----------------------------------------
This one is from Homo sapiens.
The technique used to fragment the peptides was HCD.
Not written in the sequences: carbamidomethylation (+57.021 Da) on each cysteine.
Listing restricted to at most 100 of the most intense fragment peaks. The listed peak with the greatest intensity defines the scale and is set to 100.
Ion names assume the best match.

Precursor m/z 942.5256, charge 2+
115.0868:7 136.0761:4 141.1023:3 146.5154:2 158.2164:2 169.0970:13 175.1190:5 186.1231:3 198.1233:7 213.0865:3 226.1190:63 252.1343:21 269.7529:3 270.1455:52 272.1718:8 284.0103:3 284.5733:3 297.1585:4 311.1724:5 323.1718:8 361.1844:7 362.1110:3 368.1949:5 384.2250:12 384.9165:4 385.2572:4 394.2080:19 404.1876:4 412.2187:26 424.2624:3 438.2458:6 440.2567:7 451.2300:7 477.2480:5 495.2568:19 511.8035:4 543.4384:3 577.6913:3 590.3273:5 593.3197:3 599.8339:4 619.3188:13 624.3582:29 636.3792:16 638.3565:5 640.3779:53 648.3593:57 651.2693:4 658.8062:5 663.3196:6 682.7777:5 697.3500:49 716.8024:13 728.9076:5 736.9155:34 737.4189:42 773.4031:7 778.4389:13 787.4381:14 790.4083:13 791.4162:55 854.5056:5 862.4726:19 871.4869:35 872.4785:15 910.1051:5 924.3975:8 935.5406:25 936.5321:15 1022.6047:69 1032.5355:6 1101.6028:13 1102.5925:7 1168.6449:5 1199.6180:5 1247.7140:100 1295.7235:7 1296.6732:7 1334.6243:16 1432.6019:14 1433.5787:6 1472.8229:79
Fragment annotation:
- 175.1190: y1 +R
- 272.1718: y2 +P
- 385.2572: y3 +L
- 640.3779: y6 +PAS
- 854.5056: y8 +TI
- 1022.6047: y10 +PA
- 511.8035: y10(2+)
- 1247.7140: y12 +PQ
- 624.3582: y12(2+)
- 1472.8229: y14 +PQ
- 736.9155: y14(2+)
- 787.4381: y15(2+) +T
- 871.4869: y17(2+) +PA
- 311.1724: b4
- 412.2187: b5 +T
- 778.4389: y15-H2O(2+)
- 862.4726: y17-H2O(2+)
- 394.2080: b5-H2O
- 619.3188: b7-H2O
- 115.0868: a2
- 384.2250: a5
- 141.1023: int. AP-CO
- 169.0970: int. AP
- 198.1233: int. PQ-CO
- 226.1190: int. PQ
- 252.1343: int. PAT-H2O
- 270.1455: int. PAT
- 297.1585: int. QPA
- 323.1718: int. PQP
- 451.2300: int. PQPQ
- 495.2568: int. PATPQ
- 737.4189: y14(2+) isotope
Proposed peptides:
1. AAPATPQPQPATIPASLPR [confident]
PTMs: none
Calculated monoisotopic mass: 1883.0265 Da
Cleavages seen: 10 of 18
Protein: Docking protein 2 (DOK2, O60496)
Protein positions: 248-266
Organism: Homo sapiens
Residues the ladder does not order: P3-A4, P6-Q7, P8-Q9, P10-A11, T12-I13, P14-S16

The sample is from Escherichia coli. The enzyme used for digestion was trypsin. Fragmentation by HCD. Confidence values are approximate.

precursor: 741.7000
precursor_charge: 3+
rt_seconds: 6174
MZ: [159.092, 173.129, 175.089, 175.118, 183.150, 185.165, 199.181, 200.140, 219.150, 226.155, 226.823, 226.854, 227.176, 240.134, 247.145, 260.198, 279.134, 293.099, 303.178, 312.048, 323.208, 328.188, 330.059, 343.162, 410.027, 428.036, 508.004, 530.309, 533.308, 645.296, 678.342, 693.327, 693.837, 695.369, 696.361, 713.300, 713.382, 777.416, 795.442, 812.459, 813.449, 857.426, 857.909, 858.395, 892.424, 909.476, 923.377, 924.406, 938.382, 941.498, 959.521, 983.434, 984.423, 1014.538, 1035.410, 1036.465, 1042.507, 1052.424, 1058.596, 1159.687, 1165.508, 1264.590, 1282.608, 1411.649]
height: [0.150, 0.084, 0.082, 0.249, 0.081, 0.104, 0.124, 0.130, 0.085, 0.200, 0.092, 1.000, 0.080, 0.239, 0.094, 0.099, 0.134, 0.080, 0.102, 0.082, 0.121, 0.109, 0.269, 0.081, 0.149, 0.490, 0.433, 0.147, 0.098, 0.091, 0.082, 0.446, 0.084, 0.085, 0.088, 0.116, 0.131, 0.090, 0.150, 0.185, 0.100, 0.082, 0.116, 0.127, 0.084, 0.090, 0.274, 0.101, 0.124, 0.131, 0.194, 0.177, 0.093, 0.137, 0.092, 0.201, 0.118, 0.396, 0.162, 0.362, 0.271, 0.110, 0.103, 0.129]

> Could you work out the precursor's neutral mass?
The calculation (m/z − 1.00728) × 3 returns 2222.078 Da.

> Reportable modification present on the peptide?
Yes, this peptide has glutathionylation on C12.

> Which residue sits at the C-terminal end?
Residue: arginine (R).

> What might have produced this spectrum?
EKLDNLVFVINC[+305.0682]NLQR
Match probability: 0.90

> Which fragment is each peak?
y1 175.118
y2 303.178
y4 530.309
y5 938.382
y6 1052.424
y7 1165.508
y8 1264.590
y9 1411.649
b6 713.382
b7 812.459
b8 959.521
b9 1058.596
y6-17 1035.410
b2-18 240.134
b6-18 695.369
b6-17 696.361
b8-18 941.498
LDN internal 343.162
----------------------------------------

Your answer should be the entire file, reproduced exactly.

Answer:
This one is from Homo sapiens.
The technique used to fragment the peptides was HCD.
Not written in the sequences: carbamidomethylation (+57.021 Da) on each cysteine.
Listing restricted to at most 100 of the most intense fragment peaks. The listed peak with the greatest intensity defines the scale and is set to 100.
Ion names assume the best match.

Precursor m/z 942.5256, charge 2+
115.0868:7 136.0761:4 141.1023:3 146.5154:2 158.2164:2 169.0970:13 175.1190:5 186.1231:3 198.1233:7 213.0865:3 226.1190:63 252.1343:21 269.7529:3 270.1455:52 272.1718:8 284.0103:3 284.5733:3 297.1585:4 311.1724:5 323.1718:8 361.1844:7 362.1110:3 368.1949:5 384.2250:12 384.9165:4 385.2572:4 394.2080:19 404.1876:4 412.2187:26 424.2624:3 438.2458:6 440.2567:7 451.2300:7 477.2480:5 495.2568:19 511.8035:4 543.4384:3 577.6913:3 590.3273:5 593.3197:3 599.8339:4 619.3188:13 624.3582:29 636.3792:16 638.3565:5 640.3779:53 648.3593:57 651.2693:4 658.8062:5 663.3196:6 682.7777:5 697.3500:49 716.8024:13 728.9076:5 736.9155:34 737.4189:42 773.4031:7 778.4389:13 787.4381:14 790.4083:13 791.4162:55 854.5056:5 862.4726:19 871.4869:35 872.4785:15 910.1051:5 924.3975:8 935.5406:25 936.5321:15 1022.6047:69 1032.5355:6 1101.6028:13 1102.5925:7 1168.6449:5 1199.6180:5 1247.7140:100 1295.7235:7 1296.6732:7 1334.6243:16 1432.6019:14 1433.5787:6 1472.8229:79
Fragment annotation:
- 175.1190: y1 +R
- 272.1718: y2 +P
- 385.2572: y3 +L
- 640.3779: y6 +PAS
- 854.5056: y8 +TI
- 1022.6047: y10 +PA
- 511.8035: y10(2+)
- 1247.7140: y12 +PQ
- 624.3582: y12(2+)
- 1472.8229: y14 +PQ
- 736.9155: y14(2+)
- 787.4381: y15(2+) +T
- 871.4869: y17(2+) +PA
- 311.1724: b4
- 412.2187: b5 +T
- 778.4389: y15-H2O(2+)
- 862.4726: y17-H2O(2+)
- 394.2080: b5-H2O
- 619.3188: b7-H2O
- 115.0868: a2
- 384.2250: a5
- 141.1023: int. AP-CO
- 169.0970: int. AP
- 198.1233: int. PQ-CO
- 226.1190: int. PQ
- 252.1343: int. PAT-H2O
- 270.1455: int. PAT
- 297.1585: int. QPA
- 323.1718: int. PQP
- 451.2300: int. PQPQ
- 495.2568: int. PATPQ
- 737.4189: y14(2+) isotope
Proposed peptides:
1. AAPATPQPQPATIPASLPR [confident]
PTMs: none
Calculated monoisotopic mass: 1883.0265 Da
Cleavages seen: 10 of 18
Protein: Docking protein 2 (DOK2, O60496)
Protein positions: 248-266
Organism: Homo sapiens
Residues the ladder does not order: P3-A4, P6-Q7, P8-Q9, P10-A11, T12-I13, P14-S16

The sample is from Escherichia coli. The enzyme used for digestion was trypsin. Fragmentation by HCD. Confidence values are approximate.

precursor: 741.7000
precursor_charge: 3+
rt_seconds: 6174
MZ: [159.092, 173.129, 175.089, 175.118, 183.150, 185.165, 199.181, 200.140, 219.150, 226.155, 226.823, 226.854, 227.176, 240.134, 247.145, 260.198, 279.134, 293.099, 303.178, 312.048, 323.208, 328.188, 330.059, 343.162, 410.027, 428.036, 508.004, 530.309, 533.308, 645.296, 678.342, 693.327, 693.837, 695.369, 696.361, 713.300, 713.382, 777.416, 795.442, 812.459, 813.449, 857.426, 857.909, 858.395, 892.424, 909.476, 923.377, 924.406, 938.382, 941.498, 959.521, 983.434, 984.423, 1014.538, 1035.410, 1036.465, 1042.507, 1052.424, 1058.596, 1159.687, 1165.508, 1264.590, 1282.608, 1411.649]
height: [0.150, 0.084, 0.082, 0.249, 0.081, 0.104, 0.124, 0.130, 0.085, 0.200, 0.092, 1.000, 0.080, 0.239, 0.094, 0.099, 0.134, 0.080, 0.102, 0.082, 0.121, 0.109, 0.269, 0.081, 0.149, 0.490, 0.433, 0.147, 0.098, 0.091, 0.082, 0.446, 0.084, 0.085, 0.088, 0.116, 0.131, 0.090, 0.150, 0.185, 0.100, 0.082, 0.116, 0.127, 0.084, 0.090, 0.274, 0.101, 0.124, 0.131, 0.194, 0.177, 0.093, 0.137, 0.092, 0.201, 0.118, 0.396, 0.162, 0.362, 0.271, 0.110, 0.103, 0.129]

> Could you work out the precursor's neutral mass?
The calculation (m/z − 1.00728) × 3 returns 2222.078 Da.

> Reportable modification present on the peptide?
Yes, this peptide has glutathionylation on C12.

> Which residue sits at the C-terminal end?
Residue: arginine (R).

> What might have produced this spectrum?
EKLDNLVFVINC[+305.0682]NLQR
Match probability: 0.90

> Which fragment is each peak?
y1 175.118
y2 303.178
y4 530.309
y5 938.382
y6 1052.424
y7 1165.508
y8 1264.590
y9 1411.649
b6 713.382
b7 812.459
b8 959.521
b9 1058.596
y6-17 1035.410
b2-18 240.134
b6-18 695.369
b6-17 696.361
b8-18 941.498
LDN internal 343.162